Whoops….Chris Nolan‘s The Prestige (Touchstone, 10.20) is a “smarter”, more ambitiously constructed turn-of-the-century magician movie than Neil Burger‘s The Illusionist…but it’s so complex and so into cinematic sleight-of-hand with too-obscure hints that it’s something of a struggle to make heads or tails out of what you’ve just seen when it’s all over. And that ain’t good.

Groups of journos were standing around after the all-media screening at the Westwood Avco last Wednesday night trying to sort out what they understood vs. what they didn’t get at all. When moderately with-it types are admitting confusion to each other after a film, that film, trust me, is dead meat with the public. The Prestige may wind up satisfying the extra-smarties and the Nolan freaks, but that’s a fairly small assembly.
All of the best movies are easily understood by the dummies, but they also excite the smarty-pants types with their thematic profoundity or ace-level brush strokes or whatever. An expensive movie that appeals only to the smarties has essentially written its own death sentence.
The Illusionist may not be as much of a intriguing brain-tease as The Prestige — perhaps not as handsomely produced or multi-layered — but at least you can understand it without spending 15 or 20 minutes sorting out the plot details with friends, which is what you’ll probably be doing after you see the Nolan film. On top of which the two magician characters, played by Hugh Jackman and Christian Bale , are strident obsessives and not very likable. Maybe it’ll turn into a cult hit down the road, but that’s a DVD matter. Bottom line is that another keenly anticipated film has bitten the dust.
“Nolan’s approach might be too cool,” Hollywood Reporter critic Kirk Honeycutt has written. “Audiences might enjoy this cinematic sleight of hand, but the key characters are such single-minded, calculating individuals that the real magic would be to find any heart in this tale. So the question is whether audiences find any emotional hook amid all this cleverness. So tangled are the tricks and plot lines that the story’s characters are little more than sketches. Remove their obsessions, and the two magicians have little personality.”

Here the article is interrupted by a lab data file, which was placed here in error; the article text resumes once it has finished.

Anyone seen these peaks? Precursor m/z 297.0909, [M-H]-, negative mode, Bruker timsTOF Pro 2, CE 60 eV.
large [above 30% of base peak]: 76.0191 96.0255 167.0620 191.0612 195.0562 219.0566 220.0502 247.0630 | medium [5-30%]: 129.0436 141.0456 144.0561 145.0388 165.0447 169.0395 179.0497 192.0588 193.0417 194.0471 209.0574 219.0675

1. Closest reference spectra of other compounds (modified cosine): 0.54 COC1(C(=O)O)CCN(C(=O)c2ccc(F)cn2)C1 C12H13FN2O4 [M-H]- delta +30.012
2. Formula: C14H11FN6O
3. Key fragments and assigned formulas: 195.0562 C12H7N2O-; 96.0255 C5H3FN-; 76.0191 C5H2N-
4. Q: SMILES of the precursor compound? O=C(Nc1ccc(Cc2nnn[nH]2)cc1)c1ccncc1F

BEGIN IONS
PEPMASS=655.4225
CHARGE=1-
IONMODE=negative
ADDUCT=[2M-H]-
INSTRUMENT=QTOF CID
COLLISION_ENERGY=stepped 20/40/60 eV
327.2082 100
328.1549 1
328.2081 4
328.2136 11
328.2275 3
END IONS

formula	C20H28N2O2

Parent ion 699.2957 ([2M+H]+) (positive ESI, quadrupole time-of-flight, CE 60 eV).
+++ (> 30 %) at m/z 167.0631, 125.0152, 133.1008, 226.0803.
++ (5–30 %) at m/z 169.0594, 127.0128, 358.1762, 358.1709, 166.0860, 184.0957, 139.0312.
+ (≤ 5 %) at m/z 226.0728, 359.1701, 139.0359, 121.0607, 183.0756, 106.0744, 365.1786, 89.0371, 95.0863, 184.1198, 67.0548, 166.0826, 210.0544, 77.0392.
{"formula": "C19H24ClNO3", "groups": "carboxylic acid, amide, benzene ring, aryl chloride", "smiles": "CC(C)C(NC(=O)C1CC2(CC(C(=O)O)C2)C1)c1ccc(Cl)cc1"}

Variety‘s Dennis Harvey has written that the film’s “capper moment” — the payoff known in magician parlance as “the prestige” — is “precisely where Nolan’s plush period mystery goes from middling to messy. Tale of dueling magicians takes itself awfully seriously, yet might have ideally suited a 1938 programmer pitting Karloff against Lugosi. Combined high polish, so-so character involvement, and a confusing denouement won’t help this handsome production once word-of-mouth trumps alluring advance come-ons.
“While complicated intrigue might have fascinated in Christopher Priest‘s novel, it tends to overwhelm Jonathan and Christopher Nolan’s adaptation. Pic insists on a depth of human emotion that isn’t developed — protags emerge as one-dimen- sional, despite the efforts of two of our best leading actors — amid increasingly elaborate, uninvolving plot mechanizations.
“Pic’s resolution suddenly admits to fantastical and hitherto-unsuspected elements. It’s a flame-out likely to send most viewers home perplexed. Clearly, Nolan is aiming for something else. But the delight in sheer gamesman- ship that marked his breakout Memento doesn’t survive this project’s gimmickry and aspirations toward Les Miserables-style epic passion.”